In July 2018, we were contacted by Emma Pace, an Italian teacher living near Turin. She had been visiting her local cemetery and was intrigued by the graves of sixteen British soldiers dating from the end of the First World War. This led us on to a fascinating research project into their stories; the project highlight was when Emma took her students to the cemetery on the centenary of the Armistice to commemorate the soldiers who died so far from home.
Although the main project is complete, more extensive research is still on-going into the history of the hospital, other soldiers known to have been patients there and the personnel connected with the hospital.
How did the soldiers end up in Turin?
Most of the soldiers buried in the Turin Town cemetery, the Meana Di Susa and Oulx Communal cemeteries in Italy were not casualties of combat from the nearby battlefields, but died from illness or disease whilst travelling through Italy from other campaign areas of the First World War. They died between May 1918 and July 1919 and were known to have served in the Salonika campaign, the Middle East, India, Italy and France. Most of them had been treated at the ‘B’ section of 29th Stationary Hospital which was situated in Turin.
A staging post on the way back to Britain
In May, 1915, the Italians entered the war on the Allied side and British and Commonwealth troops were at the Italian Front between November 1917 and November 1918. From the summer of 1917 until late 1918, the Mediterranean Line of Communication (LoC) for the British Salonika Force ran the length of Italy from Taranto in the south-east, to Turin in the north-west and overland to Cherbourg. This line transported reinforcements to and sick and wounded from Salonika and the Eastern theatres of war. Rest camps and medical units were established at various locations in northern Italy behind the Front in order to support the men on their journey. Some of these units remained until 1919.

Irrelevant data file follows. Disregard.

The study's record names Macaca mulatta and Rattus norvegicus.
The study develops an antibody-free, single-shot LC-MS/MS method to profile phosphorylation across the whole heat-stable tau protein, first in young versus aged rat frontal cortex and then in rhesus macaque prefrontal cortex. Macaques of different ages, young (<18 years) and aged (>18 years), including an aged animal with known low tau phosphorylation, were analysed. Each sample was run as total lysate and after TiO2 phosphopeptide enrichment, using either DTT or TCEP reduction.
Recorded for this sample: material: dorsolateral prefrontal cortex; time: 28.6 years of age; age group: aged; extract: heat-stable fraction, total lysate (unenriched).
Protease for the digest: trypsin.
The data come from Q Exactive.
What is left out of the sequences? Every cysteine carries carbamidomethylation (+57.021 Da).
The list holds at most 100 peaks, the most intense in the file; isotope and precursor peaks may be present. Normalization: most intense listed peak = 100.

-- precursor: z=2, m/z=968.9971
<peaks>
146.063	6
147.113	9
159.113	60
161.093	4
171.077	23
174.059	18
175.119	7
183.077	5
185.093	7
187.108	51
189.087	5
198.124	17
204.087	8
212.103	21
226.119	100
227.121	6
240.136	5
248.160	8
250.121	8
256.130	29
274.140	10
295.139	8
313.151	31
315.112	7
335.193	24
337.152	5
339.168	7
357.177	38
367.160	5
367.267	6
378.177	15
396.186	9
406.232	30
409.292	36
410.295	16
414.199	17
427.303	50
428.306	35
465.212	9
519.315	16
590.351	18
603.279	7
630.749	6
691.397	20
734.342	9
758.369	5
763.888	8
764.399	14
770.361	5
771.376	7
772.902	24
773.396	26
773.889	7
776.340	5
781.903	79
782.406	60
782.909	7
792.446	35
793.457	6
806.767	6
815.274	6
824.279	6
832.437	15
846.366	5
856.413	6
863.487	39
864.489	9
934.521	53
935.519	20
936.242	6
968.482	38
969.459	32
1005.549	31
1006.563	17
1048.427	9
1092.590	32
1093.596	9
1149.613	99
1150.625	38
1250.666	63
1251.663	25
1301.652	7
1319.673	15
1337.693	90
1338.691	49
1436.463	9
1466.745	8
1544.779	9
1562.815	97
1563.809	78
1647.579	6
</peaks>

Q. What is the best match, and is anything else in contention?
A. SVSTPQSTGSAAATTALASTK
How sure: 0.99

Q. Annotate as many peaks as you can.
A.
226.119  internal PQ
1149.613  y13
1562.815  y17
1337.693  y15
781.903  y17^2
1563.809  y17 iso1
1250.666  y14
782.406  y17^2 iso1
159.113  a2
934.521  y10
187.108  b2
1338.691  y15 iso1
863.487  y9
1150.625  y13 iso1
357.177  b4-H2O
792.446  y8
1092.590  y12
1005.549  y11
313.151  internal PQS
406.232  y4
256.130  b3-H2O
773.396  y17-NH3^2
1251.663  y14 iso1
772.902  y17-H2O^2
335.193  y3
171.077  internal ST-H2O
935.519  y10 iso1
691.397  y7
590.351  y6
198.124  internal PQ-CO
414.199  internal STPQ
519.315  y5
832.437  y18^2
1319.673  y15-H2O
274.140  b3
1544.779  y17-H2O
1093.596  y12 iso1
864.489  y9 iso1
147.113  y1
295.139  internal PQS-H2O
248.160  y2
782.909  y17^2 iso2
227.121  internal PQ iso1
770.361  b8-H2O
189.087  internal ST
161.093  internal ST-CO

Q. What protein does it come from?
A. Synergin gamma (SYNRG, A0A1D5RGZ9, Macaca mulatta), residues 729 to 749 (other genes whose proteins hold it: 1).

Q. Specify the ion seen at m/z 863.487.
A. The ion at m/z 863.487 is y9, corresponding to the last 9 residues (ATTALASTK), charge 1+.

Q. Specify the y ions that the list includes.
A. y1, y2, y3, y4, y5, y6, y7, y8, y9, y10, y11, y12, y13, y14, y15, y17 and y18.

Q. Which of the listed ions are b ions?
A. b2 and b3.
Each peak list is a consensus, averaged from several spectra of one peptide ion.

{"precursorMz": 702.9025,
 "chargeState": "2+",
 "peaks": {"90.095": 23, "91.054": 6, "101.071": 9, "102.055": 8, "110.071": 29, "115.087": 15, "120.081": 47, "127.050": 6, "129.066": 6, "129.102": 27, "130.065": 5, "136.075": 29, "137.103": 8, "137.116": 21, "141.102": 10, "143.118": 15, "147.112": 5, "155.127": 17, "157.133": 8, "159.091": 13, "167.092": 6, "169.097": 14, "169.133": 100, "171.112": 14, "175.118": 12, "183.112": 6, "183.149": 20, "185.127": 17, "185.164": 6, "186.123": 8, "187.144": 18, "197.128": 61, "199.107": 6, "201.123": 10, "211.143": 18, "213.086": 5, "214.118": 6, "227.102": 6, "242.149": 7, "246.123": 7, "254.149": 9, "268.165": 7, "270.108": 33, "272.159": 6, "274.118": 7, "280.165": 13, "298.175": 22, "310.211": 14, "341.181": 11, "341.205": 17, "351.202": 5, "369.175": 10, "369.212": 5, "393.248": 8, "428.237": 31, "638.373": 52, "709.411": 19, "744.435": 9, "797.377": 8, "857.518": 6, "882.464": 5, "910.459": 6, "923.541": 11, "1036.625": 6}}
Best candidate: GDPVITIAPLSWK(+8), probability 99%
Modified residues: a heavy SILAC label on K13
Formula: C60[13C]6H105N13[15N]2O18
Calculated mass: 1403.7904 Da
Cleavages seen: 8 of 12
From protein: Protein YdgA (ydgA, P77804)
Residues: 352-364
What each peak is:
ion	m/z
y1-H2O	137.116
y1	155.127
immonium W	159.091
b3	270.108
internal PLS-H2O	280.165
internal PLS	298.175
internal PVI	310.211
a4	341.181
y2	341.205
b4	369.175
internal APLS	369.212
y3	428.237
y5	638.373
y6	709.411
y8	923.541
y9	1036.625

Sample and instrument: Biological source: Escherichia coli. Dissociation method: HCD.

Before this line of communication had been secured, the sick and wounded had to be transferred to Italian hospitals and Royal Army Medical Corps staff sent there for duty. In May 1917, Sir Walter F Becker, an English resident in Turin offered an auxiliary hospital, which he was maintaining there, for use by British casualties. He provided and maintained the equipment while the British Red Cross Society in Italy initially provided the staff and the Italian authorities provided food as described in ‘Medical services; general history Vol III’, by Macpherson, W G Sir (HMSO, 1924 p. 331).
Cremona was considered the most suitable location for an advanced hospital centre as it was on the line of the retreat in the event of enemy breaking through. There was some opposition to the establishment of the hospital in Cremona, but eventually the 29th (No. 29) Stationary Hospital arrived there from Salonika on 22 November 1917 and was in full working order by December 1917. The Becker Red Cross Hospital in Turin was also acquired and became ‘B’ section of the 29th Stationary Hospital on 15 April 1918 and additional staff and volunteers recruited to work there.
The men in the Turin cemeteries may have died whilst in transit along the Mediterranean Line of Communication or they may have been evacuated as casualties from the Salonika campaign or elsewhere and been taken off at Turin when they became too ill to complete the journey. In common with many other soldiers of the First World War few of their service records have survived, but by undertaking some research it has been possible to tell some of their stories, which we have compiled in a Book of Remembrance.
Many other soldiers would have been treated at the 29th (B) Stationary Hospital. It is known that not only men travelling along the LoC were treated there, but soldiers convalesced there after treatment in other hospitals closer to the Front. Some nursing and medical staff also convalesced there.